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Simulation keeps Emergency Nurse Practitioner students on track during pandemic

Prehospital simulation in front of Cizik School of Nursing at UTHealth
Dr. Elda Ramirez helps students move a “patient” during a prehospital simulation at Cizik School of Nursing at UTHealth. (Photo courtesy Rogelio Castro)
Dr. Elda Ramirez helps students move a “patient” during a prehospital simulation at Cizik School of Nursing at UTHealth. (Photo courtesy Rogelio Castro)
Emergency Nurse Practitioner students practice social distancing for a group photo at the Cizik School of Nursing at UTHealth. (Photo courtesy Rogelio Castro)
Emergency Nurse Practitioner students practice social distancing for a group photo at the Cizik School of Nursing at UTHealth. (Photo courtesy Rogelio Castro)

(July 23, 2020) Neither rain nor COVID-19 could keep Cizik School of Nursing at UTHealth Emergency Nurse Practitioner (ENP) students from completing their prehospital simulation for the summer term. 

Thirty-two students from as far away as Amarillo and Brownsville converged in Houston on July 21 to gain an emergency medical technician’s perspective on assessing, stabilizing, and transporting patients. 

No one complained about the damp weather, said Professor Elda Ramirez, PhD, ENP-BC. The vast majority the students already work in emergency departments while seeking advanced certification as ENPs. About half of them appreciated the opportunity to finish incomplete coursework from the spring, when COVID-19 put a halt to on-campus activities. 

“These are unprecedented times and what we will remember for the rest of our careers,” Dr. Ramirez told the students while distributing protective supplies. Before the simulation began, each student received an N95 mask, as well as a bottle of hand sanitizer donated by longtime Cizik School of Nursing supporters Carla Diaz-Lewis and Kenneth Lewis. 

Students worked through six scenarios staged by faculty outside the Cizik School of Nursing and School of Public Health buildings and in Grant Fay Park, which connects the two. The standardized patients – actors made up and scripted to portray injured or ill patients –were outfitted with face shields for extra protection.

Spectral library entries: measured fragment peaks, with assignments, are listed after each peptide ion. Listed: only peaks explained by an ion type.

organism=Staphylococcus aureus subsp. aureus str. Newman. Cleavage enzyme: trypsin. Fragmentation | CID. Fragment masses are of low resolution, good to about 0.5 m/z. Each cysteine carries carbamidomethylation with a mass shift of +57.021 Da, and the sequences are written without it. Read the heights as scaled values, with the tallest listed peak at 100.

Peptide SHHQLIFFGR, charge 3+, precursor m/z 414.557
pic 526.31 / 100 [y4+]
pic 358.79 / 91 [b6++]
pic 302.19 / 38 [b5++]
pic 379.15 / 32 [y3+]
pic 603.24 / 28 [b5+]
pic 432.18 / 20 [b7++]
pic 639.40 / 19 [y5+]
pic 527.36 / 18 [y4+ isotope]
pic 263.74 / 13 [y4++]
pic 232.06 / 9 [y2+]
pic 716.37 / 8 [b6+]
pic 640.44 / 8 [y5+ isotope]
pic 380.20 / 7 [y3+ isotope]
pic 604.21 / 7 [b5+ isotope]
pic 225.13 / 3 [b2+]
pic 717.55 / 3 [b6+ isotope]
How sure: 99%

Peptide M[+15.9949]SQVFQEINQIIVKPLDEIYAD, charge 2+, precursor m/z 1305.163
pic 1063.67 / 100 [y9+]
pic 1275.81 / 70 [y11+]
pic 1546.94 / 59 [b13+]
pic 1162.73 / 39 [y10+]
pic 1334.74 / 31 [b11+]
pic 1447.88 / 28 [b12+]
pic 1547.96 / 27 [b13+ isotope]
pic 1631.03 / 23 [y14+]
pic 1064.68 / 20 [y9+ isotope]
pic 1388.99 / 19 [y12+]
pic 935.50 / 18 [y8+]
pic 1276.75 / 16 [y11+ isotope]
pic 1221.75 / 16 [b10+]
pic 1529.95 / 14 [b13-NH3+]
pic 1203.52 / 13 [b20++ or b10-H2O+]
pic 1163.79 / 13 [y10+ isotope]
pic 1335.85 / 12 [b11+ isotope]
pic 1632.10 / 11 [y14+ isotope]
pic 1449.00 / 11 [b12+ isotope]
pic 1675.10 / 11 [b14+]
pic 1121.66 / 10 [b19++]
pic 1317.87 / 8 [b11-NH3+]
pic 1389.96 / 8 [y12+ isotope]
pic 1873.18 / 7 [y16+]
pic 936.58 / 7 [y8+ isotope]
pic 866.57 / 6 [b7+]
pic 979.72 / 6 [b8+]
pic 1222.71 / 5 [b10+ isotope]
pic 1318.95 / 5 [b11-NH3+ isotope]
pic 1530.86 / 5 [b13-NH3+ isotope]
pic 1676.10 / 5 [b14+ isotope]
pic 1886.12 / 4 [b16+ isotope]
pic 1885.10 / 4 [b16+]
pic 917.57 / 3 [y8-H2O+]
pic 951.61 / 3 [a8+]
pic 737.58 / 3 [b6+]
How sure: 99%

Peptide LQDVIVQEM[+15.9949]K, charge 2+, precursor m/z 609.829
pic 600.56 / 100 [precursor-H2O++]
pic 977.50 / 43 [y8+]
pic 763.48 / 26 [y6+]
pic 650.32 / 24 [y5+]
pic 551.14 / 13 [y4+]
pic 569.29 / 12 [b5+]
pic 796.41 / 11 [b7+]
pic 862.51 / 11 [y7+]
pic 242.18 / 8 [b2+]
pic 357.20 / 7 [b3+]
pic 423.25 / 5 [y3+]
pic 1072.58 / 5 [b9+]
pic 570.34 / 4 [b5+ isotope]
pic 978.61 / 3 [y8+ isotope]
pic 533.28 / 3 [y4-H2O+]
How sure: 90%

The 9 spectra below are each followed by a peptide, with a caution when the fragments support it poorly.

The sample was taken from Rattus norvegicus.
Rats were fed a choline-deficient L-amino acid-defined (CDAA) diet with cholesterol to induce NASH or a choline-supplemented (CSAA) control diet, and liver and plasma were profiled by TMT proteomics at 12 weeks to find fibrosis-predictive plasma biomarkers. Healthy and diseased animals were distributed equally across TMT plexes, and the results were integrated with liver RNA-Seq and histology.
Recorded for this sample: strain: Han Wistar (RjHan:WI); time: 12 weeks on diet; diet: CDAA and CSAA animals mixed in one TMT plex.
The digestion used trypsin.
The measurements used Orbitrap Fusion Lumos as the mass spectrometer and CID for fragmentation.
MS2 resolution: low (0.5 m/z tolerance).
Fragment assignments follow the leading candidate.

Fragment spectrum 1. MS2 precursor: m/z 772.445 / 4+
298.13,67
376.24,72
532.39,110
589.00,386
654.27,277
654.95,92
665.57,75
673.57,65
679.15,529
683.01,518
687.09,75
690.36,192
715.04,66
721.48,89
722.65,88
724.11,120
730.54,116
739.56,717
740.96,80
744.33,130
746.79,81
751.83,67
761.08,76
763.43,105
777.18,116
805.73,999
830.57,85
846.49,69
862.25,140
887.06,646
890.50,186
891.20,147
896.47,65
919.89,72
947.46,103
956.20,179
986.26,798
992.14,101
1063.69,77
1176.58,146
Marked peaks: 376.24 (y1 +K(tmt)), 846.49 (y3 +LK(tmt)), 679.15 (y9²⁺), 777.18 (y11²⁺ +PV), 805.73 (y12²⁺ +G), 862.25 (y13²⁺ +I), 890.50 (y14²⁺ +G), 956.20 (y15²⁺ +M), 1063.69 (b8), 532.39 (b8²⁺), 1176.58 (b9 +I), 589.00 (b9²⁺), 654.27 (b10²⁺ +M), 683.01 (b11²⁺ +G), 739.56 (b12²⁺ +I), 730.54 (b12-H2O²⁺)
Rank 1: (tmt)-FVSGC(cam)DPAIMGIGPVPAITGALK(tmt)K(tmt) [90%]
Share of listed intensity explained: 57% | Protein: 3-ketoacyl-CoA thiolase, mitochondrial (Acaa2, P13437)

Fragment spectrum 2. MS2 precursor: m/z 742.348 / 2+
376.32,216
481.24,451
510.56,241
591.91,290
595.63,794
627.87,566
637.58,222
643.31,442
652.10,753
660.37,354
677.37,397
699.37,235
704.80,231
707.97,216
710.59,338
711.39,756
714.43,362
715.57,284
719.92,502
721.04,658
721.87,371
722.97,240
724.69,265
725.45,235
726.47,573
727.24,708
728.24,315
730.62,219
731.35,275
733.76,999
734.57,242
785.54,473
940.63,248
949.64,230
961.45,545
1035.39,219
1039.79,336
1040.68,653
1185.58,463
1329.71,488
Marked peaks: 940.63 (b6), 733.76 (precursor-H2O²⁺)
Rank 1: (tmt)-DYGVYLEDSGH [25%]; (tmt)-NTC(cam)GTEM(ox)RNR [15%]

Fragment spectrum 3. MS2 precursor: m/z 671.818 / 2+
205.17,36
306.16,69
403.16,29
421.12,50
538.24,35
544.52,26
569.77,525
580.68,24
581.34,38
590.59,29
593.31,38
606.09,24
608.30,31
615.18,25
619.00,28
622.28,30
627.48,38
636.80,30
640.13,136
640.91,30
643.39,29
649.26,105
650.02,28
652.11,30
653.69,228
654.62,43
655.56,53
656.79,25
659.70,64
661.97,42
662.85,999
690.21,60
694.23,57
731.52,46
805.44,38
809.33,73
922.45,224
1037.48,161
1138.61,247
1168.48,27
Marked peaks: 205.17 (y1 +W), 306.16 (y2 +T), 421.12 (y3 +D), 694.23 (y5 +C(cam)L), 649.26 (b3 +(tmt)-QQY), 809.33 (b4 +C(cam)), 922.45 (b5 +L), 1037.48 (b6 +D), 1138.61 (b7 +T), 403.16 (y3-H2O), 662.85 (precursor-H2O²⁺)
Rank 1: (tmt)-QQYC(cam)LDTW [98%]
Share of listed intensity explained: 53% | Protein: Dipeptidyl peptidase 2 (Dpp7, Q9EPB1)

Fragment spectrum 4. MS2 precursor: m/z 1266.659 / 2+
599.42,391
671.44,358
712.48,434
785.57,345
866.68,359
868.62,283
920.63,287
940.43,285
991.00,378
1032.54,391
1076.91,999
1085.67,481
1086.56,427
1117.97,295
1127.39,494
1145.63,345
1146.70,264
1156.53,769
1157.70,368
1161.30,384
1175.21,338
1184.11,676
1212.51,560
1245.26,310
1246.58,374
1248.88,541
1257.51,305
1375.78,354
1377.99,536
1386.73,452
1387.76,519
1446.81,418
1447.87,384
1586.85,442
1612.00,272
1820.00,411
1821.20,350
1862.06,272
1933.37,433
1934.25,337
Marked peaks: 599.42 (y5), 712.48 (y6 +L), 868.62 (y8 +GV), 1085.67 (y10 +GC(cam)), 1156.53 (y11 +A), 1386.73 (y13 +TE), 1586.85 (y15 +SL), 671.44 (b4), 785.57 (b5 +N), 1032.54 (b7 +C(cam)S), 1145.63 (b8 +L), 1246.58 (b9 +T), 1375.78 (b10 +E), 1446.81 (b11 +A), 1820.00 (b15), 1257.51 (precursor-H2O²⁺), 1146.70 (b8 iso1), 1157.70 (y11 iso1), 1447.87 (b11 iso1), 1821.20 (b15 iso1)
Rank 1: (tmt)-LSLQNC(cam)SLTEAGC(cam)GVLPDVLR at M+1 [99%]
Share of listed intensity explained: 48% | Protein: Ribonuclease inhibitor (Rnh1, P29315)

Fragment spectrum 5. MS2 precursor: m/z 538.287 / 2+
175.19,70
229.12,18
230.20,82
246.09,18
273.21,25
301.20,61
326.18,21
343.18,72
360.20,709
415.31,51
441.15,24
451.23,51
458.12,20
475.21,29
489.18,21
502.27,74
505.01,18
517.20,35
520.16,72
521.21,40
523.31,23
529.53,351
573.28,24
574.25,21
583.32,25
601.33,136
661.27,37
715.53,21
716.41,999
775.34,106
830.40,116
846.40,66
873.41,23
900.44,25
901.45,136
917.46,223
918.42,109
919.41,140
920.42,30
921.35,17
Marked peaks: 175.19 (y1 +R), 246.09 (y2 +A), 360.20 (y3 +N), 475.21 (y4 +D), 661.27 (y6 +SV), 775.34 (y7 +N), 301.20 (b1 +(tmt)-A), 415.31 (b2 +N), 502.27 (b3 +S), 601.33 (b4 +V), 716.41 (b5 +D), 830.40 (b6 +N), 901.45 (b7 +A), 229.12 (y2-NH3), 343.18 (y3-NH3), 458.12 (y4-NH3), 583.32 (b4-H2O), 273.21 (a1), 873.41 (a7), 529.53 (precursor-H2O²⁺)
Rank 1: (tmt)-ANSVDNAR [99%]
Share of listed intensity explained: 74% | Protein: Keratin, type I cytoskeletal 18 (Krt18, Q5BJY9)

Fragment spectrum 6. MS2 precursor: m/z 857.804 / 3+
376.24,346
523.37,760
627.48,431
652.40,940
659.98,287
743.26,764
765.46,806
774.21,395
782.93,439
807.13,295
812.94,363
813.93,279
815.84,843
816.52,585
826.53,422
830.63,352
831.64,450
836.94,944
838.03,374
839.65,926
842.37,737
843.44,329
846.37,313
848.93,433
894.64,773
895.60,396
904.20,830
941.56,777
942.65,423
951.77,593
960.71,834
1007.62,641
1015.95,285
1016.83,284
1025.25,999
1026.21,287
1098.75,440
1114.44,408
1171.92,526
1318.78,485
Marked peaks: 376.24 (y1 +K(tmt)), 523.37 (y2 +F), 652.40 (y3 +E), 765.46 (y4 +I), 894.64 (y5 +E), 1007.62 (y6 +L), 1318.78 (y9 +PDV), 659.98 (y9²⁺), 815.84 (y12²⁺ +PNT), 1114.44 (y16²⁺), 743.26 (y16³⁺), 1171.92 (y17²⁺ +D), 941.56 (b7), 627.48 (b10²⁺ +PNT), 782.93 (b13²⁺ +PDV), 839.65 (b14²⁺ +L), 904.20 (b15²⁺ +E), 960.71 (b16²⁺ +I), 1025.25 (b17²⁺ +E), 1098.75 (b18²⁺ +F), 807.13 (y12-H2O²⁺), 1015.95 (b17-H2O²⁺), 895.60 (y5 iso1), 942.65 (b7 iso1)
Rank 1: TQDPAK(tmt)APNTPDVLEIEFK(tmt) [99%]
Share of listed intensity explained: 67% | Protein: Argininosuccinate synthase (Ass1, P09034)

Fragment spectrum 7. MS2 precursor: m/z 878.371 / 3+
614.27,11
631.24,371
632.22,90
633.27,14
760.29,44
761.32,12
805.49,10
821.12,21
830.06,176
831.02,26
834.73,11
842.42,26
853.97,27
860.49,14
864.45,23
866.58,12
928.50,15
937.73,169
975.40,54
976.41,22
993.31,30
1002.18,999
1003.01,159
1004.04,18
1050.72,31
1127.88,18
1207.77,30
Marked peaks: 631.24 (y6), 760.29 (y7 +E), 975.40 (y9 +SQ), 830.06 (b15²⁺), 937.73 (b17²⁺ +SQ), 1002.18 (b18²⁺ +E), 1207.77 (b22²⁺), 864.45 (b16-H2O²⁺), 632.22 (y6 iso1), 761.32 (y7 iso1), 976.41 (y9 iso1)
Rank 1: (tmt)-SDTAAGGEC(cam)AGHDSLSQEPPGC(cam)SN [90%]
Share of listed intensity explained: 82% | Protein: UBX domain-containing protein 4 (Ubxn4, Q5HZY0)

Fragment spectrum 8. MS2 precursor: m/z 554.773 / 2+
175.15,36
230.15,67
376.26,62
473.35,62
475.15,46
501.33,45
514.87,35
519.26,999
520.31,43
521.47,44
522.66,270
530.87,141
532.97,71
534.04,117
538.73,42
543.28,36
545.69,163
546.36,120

Adjustments inside the building also helped mitigate COVID-19 risks, Ramirez said. Students in several rooms interacted via computers while Life Flight Director Dr. Lesley Osborn, MD, led their debriefing in central open space. Dr. Osborn called on one student at a time to join her while everyone else watched and asked questions. She is an assistant professor of emergency medical services-clinical at the McGovern Medical School at UTHealth. 

The Cizik School of Nursing typically hosts one prehospital simulation in the spring and another in the summer, in addition to a larger interprofessional mass casualty drill each fall. Students seeking postgraduate ENP certificates participate in one of the mock emergency events their first semester to foster respect for EMTs and stress the importance of effective communication with their colleagues who bring patients to hospitals. 

“The main focus here is if you want to give good quality care in the emergency department, you really need to understand what the provider prehospital goes through,” Ramirez said. “COVID-19 doesn’t eliminate the need for this kind of experiential education, but it means everyone had to take extra precautions to keep us all safe and healthy.”

by Sherri Deatherage Green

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